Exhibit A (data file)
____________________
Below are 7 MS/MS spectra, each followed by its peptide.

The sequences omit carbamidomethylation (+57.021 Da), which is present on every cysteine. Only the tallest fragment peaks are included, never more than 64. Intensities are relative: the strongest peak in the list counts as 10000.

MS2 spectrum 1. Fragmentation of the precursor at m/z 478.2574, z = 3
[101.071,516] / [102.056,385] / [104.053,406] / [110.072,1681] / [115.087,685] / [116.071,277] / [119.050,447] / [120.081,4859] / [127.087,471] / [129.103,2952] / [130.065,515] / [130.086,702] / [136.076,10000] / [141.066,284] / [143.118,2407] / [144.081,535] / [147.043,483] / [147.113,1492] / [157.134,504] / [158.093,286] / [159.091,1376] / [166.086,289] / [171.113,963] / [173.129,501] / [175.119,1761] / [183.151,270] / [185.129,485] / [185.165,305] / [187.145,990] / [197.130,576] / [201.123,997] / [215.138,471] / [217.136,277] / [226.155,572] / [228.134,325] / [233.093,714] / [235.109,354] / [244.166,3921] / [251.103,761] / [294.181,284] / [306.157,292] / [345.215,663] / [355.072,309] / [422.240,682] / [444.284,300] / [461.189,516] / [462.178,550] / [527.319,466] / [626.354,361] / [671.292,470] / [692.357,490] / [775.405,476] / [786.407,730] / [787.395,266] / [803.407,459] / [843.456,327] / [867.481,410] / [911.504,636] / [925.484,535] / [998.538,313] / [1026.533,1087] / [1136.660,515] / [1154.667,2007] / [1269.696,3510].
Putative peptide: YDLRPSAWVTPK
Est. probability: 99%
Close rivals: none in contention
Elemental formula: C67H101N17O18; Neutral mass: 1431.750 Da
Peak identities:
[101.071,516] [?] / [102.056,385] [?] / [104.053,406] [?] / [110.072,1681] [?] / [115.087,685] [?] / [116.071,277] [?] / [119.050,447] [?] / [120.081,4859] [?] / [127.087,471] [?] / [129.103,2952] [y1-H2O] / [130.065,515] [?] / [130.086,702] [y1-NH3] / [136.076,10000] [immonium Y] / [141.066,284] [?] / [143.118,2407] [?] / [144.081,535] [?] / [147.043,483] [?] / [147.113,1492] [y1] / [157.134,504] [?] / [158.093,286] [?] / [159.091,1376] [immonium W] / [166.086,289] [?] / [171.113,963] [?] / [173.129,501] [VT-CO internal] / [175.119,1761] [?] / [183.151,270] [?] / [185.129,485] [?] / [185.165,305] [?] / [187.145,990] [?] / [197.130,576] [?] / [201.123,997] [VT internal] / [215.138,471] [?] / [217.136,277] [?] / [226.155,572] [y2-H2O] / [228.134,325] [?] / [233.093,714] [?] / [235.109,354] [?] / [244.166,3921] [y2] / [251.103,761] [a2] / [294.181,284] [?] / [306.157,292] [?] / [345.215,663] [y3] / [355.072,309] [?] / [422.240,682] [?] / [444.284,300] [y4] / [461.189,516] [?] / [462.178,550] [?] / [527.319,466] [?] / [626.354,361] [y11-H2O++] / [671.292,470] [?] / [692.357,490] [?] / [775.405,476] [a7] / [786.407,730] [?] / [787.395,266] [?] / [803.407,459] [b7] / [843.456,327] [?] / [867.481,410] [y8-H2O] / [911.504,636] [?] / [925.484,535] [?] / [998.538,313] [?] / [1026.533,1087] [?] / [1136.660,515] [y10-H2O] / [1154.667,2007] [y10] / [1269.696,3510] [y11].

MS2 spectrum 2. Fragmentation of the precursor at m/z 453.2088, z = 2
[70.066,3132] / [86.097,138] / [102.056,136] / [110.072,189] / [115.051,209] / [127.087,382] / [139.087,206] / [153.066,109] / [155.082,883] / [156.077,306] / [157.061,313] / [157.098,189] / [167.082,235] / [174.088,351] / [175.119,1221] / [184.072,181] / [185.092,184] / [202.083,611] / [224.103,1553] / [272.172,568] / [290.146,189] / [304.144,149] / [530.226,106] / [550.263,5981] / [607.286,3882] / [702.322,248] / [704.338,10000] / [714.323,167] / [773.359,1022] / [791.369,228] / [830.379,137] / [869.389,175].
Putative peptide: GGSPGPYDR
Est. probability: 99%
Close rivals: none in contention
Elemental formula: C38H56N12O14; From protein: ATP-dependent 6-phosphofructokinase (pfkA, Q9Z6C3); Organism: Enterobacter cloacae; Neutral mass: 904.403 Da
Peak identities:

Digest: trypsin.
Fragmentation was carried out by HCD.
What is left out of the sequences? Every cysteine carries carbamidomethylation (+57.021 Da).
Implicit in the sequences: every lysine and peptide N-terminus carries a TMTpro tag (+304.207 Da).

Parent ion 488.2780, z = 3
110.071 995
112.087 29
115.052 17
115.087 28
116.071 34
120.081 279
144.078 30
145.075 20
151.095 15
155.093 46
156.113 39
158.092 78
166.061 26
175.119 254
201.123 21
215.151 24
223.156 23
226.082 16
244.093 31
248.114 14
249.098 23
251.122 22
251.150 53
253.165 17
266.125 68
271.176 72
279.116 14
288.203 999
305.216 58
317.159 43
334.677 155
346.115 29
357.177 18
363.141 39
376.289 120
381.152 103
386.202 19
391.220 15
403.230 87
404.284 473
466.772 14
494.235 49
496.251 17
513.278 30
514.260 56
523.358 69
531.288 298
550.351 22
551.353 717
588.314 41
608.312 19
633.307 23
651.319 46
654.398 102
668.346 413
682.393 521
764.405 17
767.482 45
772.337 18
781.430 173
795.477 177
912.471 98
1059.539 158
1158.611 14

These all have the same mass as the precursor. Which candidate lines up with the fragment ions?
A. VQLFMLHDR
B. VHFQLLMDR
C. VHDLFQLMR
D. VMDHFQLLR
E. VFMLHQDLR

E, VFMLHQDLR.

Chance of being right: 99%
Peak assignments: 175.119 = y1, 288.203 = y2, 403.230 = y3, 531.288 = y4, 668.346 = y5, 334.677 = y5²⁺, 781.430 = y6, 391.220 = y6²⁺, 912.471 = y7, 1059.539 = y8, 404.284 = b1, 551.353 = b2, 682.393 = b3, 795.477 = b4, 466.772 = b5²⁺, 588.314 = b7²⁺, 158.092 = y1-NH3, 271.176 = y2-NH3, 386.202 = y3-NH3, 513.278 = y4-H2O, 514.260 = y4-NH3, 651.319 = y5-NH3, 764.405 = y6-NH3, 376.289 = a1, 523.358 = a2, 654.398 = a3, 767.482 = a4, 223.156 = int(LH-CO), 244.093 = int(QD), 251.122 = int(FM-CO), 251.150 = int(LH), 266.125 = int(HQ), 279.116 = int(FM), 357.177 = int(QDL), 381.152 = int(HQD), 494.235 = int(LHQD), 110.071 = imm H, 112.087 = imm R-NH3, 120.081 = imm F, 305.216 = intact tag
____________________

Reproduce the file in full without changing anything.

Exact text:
Below are 7 MS/MS spectra, each followed by its peptide.

The sequences omit carbamidomethylation (+57.021 Da), which is present on every cysteine. Only the tallest fragment peaks are included, never more than 64. Intensities are relative: the strongest peak in the list counts as 10000.

MS2 spectrum 1. Fragmentation of the precursor at m/z 478.2574, z = 3
[101.071,516] / [102.056,385] / [104.053,406] / [110.072,1681] / [115.087,685] / [116.071,277] / [119.050,447] / [120.081,4859] / [127.087,471] / [129.103,2952] / [130.065,515] / [130.086,702] / [136.076,10000] / [141.066,284] / [143.118,2407] / [144.081,535] / [147.043,483] / [147.113,1492] / [157.134,504] / [158.093,286] / [159.091,1376] / [166.086,289] / [171.113,963] / [173.129,501] / [175.119,1761] / [183.151,270] / [185.129,485] / [185.165,305] / [187.145,990] / [197.130,576] / [201.123,997] / [215.138,471] / [217.136,277] / [226.155,572] / [228.134,325] / [233.093,714] / [235.109,354] / [244.166,3921] / [251.103,761] / [294.181,284] / [306.157,292] / [345.215,663] / [355.072,309] / [422.240,682] / [444.284,300] / [461.189,516] / [462.178,550] / [527.319,466] / [626.354,361] / [671.292,470] / [692.357,490] / [775.405,476] / [786.407,730] / [787.395,266] / [803.407,459] / [843.456,327] / [867.481,410] / [911.504,636] / [925.484,535] / [998.538,313] / [1026.533,1087] / [1136.660,515] / [1154.667,2007] / [1269.696,3510].
Putative peptide: YDLRPSAWVTPK
Est. probability: 99%
Close rivals: none in contention
Elemental formula: C67H101N17O18; Neutral mass: 1431.750 Da
Peak identities:
[101.071,516] [?] / [102.056,385] [?] / [104.053,406] [?] / [110.072,1681] [?] / [115.087,685] [?] / [116.071,277] [?] / [119.050,447] [?] / [120.081,4859] [?] / [127.087,471] [?] / [129.103,2952] [y1-H2O] / [130.065,515] [?] / [130.086,702] [y1-NH3] / [136.076,10000] [immonium Y] / [141.066,284] [?] / [143.118,2407] [?] / [144.081,535] [?] / [147.043,483] [?] / [147.113,1492] [y1] / [157.134,504] [?] / [158.093,286] [?] / [159.091,1376] [immonium W] / [166.086,289] [?] / [171.113,963] [?] / [173.129,501] [VT-CO internal] / [175.119,1761] [?] / [183.151,270] [?] / [185.129,485] [?] / [185.165,305] [?] / [187.145,990] [?] / [197.130,576] [?] / [201.123,997] [VT internal] / [215.138,471] [?] / [217.136,277] [?] / [226.155,572] [y2-H2O] / [228.134,325] [?] / [233.093,714] [?] / [235.109,354] [?] / [244.166,3921] [y2] / [251.103,761] [a2] / [294.181,284] [?] / [306.157,292] [?] / [345.215,663] [y3] / [355.072,309] [?] / [422.240,682] [?] / [444.284,300] [y4] / [461.189,516] [?] / [462.178,550] [?] / [527.319,466] [?] / [626.354,361] [y11-H2O++] / [671.292,470] [?] / [692.357,490] [?] / [775.405,476] [a7] / [786.407,730] [?] / [787.395,266] [?] / [803.407,459] [b7] / [843.456,327] [?] / [867.481,410] [y8-H2O] / [911.504,636] [?] / [925.484,535] [?] / [998.538,313] [?] / [1026.533,1087] [?] / [1136.660,515] [y10-H2O] / [1154.667,2007] [y10] / [1269.696,3510] [y11].

MS2 spectrum 2. Fragmentation of the precursor at m/z 453.2088, z = 2
[70.066,3132] / [86.097,138] / [102.056,136] / [110.072,189] / [115.051,209] / [127.087,382] / [139.087,206] / [153.066,109] / [155.082,883] / [156.077,306] / [157.061,313] / [157.098,189] / [167.082,235] / [174.088,351] / [175.119,1221] / [184.072,181] / [185.092,184] / [202.083,611] / [224.103,1553] / [272.172,568] / [290.146,189] / [304.144,149] / [530.226,106] / [550.263,5981] / [607.286,3882] / [702.322,248] / [704.338,10000] / [714.323,167] / [773.359,1022] / [791.369,228] / [830.379,137] / [869.389,175].
Putative peptide: GGSPGPYDR
Est. probability: 99%
Close rivals: none in contention
Elemental formula: C38H56N12O14; From protein: ATP-dependent 6-phosphofructokinase (pfkA, Q9Z6C3); Organism: Enterobacter cloacae; Neutral mass: 904.403 Da
Peak identities:

Digest: trypsin.
Fragmentation was carried out by HCD.
What is left out of the sequences? Every cysteine carries carbamidomethylation (+57.021 Da).
Implicit in the sequences: every lysine and peptide N-terminus carries a TMTpro tag (+304.207 Da).

Parent ion 488.2780, z = 3
110.071 995
112.087 29
115.052 17
115.087 28
116.071 34
120.081 279
144.078 30
145.075 20
151.095 15
155.093 46
156.113 39
158.092 78
166.061 26
175.119 254
201.123 21
215.151 24
223.156 23
226.082 16
244.093 31
248.114 14
249.098 23
251.122 22
251.150 53
253.165 17
266.125 68
271.176 72
279.116 14
288.203 999
305.216 58
317.159 43
334.677 155
346.115 29
357.177 18
363.141 39
376.289 120
381.152 103
386.202 19
391.220 15
403.230 87
404.284 473
466.772 14
494.235 49
496.251 17
513.278 30
514.260 56
523.358 69
531.288 298
550.351 22
551.353 717
588.314 41
608.312 19
633.307 23
651.319 46
654.398 102
668.346 413
682.393 521
764.405 17
767.482 45
772.337 18
781.430 173
795.477 177
912.471 98
1059.539 158
1158.611 14

These all have the same mass as the precursor. Which candidate lines up with the fragment ions?
A. VQLFMLHDR
B. VHFQLLMDR
C. VHDLFQLMR
D. VMDHFQLLR
E. VFMLHQDLR

E, VFMLHQDLR.

Chance of being right: 99%
Peak assignments: 175.119 = y1, 288.203 = y2, 403.230 = y3, 531.288 = y4, 668.346 = y5, 334.677 = y5²⁺, 781.430 = y6, 391.220 = y6²⁺, 912.471 = y7, 1059.539 = y8, 404.284 = b1, 551.353 = b2, 682.393 = b3, 795.477 = b4, 466.772 = b5²⁺, 588.314 = b7²⁺, 158.092 = y1-NH3, 271.176 = y2-NH3, 386.202 = y3-NH3, 513.278 = y4-H2O, 514.260 = y4-NH3, 651.319 = y5-NH3, 764.405 = y6-NH3, 376.289 = a1, 523.358 = a2, 654.398 = a3, 767.482 = a4, 223.156 = int(LH-CO), 244.093 = int(QD), 251.122 = int(FM-CO), 251.150 = int(LH), 266.125 = int(HQ), 279.116 = int(FM), 357.177 = int(QDL), 381.152 = int(HQD), 494.235 = int(LHQD), 110.071 = imm H, 112.087 = imm R-NH3, 120.081 = imm F, 305.216 = intact tag